This proliferation of governmental, non-governmental, transnational, and commercial measures has led to significant market fragmentation and an acute dissonance in methodologies with a single corporate often attracting "sustainability" scores across the spectrum, from good to bad, depending on the methodology used.

Such a fragmented landscape serves as an ideal breeding ground for greenwashing, a phenomenon that is threatening to undermine ESG-related political commitments and especially the goal  of channeling private investment towards genuinely sustainable economic activities.

Consequently, policy drivers are now seeking to harmonize measures through initiatives such as the Network for Greening the Financial System; a group of leading central banks and related institutions, such as the BCBS. 

In the EU, policy drivers have deemed this fragmentation and the concomitant threat of greenwashing as a sufficiently acute threat to their goal of channeling private investment into sustainable economic activities that an entire ESG regulatory regime is warranted.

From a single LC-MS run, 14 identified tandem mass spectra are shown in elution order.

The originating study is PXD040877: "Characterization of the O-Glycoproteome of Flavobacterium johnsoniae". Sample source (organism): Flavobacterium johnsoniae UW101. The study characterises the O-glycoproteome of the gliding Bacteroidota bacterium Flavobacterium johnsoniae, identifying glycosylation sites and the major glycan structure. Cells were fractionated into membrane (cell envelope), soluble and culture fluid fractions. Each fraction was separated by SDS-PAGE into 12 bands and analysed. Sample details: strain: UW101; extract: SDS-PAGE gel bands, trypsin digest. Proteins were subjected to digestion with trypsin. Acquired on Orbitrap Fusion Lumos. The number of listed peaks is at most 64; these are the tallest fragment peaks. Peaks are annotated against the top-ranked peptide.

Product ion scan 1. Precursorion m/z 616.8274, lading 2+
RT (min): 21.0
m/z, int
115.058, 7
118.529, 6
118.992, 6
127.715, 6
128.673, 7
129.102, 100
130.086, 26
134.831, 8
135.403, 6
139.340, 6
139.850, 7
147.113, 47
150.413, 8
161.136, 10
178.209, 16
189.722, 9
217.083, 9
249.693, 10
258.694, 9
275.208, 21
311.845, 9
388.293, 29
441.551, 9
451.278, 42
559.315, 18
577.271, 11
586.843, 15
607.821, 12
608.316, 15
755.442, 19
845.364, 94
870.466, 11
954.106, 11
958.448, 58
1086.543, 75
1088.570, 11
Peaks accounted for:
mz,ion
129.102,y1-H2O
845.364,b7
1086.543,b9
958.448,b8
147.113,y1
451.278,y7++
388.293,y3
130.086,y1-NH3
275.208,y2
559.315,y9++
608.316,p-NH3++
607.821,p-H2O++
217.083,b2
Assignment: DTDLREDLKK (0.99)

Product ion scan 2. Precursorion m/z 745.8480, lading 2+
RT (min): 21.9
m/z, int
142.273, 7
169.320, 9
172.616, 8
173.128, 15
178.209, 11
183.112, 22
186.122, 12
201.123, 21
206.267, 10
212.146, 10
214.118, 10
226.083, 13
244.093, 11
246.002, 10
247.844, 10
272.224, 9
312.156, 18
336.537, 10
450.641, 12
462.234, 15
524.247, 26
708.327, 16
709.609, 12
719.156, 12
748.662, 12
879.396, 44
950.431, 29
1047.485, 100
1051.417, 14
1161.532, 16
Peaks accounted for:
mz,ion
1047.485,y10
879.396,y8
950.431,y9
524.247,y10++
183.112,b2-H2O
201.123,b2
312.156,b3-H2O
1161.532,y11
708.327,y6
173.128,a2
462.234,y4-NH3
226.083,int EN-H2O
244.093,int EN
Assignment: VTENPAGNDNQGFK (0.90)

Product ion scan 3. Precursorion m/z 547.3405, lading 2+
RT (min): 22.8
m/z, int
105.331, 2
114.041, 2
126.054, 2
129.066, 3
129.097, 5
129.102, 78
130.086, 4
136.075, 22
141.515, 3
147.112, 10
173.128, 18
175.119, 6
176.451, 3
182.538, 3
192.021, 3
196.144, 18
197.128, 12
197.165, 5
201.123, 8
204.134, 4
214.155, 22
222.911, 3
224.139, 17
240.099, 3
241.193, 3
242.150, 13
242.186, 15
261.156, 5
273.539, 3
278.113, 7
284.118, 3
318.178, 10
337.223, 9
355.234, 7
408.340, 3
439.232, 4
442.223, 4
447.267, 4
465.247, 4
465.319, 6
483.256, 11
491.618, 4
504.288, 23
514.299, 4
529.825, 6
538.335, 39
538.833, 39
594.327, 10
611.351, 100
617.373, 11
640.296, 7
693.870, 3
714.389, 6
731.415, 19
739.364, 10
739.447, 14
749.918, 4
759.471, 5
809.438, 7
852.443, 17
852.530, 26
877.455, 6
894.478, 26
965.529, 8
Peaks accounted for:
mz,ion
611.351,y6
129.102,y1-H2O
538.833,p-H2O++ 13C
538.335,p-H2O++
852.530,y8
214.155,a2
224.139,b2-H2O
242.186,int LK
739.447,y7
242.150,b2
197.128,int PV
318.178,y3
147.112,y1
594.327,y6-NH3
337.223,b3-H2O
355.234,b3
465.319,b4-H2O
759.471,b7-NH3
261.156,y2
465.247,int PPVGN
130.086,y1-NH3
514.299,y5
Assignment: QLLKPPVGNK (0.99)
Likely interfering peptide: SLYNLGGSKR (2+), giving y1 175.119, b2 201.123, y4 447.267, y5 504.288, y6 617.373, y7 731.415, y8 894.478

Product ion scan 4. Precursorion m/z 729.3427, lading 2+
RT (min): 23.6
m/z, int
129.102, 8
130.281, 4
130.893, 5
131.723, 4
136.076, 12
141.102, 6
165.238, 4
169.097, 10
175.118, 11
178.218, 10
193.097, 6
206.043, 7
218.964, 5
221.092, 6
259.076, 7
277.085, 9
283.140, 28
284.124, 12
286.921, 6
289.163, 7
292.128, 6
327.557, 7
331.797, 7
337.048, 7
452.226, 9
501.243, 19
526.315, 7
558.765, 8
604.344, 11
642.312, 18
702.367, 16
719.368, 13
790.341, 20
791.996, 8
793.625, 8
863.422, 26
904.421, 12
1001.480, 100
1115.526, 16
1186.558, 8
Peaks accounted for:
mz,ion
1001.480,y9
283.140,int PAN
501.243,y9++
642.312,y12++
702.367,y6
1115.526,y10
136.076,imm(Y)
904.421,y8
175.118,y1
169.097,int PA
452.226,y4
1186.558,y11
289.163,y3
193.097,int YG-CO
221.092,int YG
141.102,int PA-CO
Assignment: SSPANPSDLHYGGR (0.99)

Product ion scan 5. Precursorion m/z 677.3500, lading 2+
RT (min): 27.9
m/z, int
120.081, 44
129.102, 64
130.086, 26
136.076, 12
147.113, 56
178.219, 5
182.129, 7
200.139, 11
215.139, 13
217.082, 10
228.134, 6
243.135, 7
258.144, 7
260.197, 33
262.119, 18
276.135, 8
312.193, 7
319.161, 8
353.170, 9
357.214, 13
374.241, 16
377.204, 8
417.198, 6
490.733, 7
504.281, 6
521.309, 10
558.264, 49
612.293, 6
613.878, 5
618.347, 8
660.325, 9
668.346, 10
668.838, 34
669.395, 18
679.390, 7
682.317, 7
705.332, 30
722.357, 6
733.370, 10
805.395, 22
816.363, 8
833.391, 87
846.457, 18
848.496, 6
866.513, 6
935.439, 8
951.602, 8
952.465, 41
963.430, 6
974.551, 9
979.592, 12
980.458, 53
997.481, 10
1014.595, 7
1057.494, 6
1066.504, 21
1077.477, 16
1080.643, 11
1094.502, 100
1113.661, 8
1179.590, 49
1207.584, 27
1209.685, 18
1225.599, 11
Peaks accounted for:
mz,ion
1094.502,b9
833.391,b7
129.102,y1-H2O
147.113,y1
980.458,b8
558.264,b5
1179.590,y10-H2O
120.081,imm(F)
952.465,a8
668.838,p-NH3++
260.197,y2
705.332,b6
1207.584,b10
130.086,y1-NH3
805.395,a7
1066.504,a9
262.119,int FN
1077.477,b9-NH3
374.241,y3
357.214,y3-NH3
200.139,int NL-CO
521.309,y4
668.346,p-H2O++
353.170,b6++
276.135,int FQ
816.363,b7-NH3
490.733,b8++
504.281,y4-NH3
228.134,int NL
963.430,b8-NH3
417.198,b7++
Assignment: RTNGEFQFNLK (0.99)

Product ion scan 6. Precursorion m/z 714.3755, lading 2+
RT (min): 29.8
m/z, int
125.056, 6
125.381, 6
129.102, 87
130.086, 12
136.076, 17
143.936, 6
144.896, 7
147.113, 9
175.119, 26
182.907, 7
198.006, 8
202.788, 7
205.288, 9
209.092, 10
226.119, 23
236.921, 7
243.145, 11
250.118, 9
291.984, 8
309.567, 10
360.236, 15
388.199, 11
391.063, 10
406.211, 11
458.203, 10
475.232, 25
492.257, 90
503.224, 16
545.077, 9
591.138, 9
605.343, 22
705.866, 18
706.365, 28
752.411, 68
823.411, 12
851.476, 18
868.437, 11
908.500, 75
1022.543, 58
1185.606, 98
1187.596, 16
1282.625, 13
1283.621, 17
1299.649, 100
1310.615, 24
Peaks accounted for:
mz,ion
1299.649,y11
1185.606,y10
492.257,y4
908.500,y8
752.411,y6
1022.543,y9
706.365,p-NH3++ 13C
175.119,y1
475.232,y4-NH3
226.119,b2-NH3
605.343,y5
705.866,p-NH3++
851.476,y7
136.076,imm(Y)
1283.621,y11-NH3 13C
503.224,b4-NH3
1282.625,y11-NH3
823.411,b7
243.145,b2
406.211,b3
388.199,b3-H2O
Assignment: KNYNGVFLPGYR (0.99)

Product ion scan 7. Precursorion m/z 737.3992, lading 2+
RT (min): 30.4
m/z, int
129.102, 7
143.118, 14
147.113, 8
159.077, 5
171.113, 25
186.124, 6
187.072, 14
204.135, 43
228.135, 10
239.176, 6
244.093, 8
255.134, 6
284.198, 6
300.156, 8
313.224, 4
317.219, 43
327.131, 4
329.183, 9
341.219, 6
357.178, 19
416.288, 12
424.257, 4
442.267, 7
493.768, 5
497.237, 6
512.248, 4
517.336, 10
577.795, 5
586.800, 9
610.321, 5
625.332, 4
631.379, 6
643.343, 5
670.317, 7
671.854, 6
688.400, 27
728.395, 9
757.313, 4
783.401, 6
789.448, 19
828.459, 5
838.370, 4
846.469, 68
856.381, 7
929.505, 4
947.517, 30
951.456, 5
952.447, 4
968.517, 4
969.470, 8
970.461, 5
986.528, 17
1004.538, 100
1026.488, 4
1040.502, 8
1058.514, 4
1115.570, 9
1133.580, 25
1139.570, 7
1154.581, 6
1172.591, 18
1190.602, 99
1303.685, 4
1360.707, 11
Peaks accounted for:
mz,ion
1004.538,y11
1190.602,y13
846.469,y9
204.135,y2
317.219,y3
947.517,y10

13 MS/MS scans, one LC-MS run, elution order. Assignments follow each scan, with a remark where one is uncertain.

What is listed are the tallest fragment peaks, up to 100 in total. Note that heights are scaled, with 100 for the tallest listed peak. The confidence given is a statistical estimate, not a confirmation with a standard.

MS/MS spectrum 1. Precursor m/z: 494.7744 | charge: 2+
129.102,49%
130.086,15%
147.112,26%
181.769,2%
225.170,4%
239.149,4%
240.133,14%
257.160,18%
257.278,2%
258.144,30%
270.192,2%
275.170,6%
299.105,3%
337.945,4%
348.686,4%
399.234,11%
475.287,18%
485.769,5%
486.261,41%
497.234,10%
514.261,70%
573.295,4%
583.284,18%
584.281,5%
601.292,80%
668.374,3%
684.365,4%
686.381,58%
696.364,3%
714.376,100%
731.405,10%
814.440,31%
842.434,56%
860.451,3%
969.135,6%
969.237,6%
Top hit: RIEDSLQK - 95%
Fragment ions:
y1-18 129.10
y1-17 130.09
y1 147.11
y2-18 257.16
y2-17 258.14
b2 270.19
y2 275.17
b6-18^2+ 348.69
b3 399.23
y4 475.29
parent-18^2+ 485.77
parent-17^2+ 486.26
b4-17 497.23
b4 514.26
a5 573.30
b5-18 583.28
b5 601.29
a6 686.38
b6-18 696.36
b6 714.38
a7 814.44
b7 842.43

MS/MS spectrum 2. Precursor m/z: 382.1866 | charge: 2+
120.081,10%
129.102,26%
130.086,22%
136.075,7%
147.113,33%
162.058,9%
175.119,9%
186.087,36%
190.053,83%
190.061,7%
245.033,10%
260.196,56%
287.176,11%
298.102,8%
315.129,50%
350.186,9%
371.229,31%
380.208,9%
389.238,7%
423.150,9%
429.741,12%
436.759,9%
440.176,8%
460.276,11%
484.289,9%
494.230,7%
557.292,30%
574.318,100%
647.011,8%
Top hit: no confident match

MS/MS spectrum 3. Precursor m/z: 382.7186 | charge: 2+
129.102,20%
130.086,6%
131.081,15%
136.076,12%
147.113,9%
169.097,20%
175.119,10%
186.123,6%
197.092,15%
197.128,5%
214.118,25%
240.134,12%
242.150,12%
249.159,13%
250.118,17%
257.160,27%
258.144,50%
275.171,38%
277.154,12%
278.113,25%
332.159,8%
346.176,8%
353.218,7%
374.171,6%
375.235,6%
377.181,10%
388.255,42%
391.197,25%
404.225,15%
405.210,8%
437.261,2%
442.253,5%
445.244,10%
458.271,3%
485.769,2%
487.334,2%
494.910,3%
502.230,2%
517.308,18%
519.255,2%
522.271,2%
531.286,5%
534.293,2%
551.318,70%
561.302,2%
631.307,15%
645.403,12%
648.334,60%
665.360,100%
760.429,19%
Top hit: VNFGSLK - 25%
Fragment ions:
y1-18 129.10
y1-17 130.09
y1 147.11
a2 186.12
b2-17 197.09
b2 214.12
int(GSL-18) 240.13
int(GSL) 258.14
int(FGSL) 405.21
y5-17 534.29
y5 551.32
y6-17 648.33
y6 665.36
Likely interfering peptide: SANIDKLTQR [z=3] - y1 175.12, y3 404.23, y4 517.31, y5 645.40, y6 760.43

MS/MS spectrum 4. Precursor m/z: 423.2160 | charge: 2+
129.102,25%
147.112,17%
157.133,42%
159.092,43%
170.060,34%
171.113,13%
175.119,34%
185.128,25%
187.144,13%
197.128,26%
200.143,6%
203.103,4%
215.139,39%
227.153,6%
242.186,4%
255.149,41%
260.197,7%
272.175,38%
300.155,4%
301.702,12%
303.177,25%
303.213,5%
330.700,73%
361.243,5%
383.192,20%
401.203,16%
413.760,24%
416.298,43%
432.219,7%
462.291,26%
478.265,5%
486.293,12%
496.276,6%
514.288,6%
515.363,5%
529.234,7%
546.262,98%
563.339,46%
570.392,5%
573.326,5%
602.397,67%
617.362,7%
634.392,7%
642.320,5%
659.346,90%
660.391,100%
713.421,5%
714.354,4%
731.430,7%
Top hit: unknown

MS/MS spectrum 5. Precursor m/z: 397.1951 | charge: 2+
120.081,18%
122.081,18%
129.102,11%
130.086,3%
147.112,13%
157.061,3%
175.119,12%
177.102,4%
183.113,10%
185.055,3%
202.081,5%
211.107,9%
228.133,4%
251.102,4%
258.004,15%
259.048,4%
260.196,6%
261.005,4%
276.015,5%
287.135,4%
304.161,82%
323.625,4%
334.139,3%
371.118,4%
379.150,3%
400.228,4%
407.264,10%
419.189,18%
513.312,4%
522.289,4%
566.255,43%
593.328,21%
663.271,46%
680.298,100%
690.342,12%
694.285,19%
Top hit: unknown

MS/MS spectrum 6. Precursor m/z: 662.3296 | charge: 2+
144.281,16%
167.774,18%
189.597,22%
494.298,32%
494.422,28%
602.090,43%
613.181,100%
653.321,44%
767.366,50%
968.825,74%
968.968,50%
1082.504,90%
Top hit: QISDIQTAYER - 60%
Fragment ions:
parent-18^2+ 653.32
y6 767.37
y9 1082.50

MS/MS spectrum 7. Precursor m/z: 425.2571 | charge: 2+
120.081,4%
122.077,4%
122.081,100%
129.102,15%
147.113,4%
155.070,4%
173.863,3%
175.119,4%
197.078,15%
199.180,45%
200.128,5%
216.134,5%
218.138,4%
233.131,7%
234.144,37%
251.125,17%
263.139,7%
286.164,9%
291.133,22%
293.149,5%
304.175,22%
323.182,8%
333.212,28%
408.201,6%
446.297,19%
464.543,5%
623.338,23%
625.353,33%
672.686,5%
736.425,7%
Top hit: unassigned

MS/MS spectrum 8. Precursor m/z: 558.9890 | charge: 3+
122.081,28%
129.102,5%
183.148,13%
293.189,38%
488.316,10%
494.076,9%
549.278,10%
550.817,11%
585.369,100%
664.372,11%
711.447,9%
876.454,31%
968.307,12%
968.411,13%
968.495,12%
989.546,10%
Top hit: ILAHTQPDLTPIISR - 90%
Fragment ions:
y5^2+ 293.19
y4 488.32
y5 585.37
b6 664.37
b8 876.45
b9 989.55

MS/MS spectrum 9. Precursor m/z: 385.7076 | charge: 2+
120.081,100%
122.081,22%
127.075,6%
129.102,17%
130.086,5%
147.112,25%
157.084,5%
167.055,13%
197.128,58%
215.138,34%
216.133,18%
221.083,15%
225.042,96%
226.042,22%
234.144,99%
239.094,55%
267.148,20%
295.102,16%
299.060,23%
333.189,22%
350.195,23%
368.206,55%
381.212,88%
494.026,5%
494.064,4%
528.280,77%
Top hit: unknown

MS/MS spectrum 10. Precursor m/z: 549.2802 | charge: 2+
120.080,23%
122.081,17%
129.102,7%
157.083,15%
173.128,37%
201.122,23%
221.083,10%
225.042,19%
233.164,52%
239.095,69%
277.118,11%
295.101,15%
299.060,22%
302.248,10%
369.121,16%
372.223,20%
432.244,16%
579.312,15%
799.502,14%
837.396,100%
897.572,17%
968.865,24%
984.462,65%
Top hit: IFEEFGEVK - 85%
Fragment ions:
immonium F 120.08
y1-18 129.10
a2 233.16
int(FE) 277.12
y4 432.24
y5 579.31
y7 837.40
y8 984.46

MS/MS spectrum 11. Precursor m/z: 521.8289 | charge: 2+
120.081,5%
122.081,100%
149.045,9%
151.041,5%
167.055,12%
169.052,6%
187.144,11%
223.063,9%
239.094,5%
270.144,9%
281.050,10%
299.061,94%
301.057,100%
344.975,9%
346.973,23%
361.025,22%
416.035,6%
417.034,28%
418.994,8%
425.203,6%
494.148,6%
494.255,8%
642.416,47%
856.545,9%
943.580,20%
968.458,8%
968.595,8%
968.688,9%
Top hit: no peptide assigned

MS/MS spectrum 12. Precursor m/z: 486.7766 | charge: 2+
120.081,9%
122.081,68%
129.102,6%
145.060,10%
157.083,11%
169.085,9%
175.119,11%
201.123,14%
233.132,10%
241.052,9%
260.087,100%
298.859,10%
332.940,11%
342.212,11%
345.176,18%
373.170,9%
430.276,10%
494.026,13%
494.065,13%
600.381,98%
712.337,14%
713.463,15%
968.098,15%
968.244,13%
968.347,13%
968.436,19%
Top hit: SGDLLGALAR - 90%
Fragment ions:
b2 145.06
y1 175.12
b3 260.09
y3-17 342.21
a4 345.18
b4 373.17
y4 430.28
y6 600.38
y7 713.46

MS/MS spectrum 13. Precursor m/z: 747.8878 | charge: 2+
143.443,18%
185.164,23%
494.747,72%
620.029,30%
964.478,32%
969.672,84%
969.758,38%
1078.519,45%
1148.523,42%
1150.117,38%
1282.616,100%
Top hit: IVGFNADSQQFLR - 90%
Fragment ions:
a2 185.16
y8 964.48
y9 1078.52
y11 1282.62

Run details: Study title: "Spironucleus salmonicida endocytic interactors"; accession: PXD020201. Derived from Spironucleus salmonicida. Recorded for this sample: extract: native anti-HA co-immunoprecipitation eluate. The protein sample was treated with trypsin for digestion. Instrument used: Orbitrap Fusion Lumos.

This is one of the two principle drivers of the new regime; the other being mitigation of the risks that ESG factors present to investments and the solvency of financial firms and the threat that investments pose to ESG factors (the so-called “double materiality perspective”).

The Current EU ESG Regulatory Regime

The EU measures can be separated into two types: prudential and conduct based. The prudential measures cover both credit institutions and investment firms and involve the integration of ESG risk into the broader prudential risk management framework along with credit, market, liquidity, operational, and other risks. The new prudential measures also involve integrating ESG risk into "Pillar III" disclosures.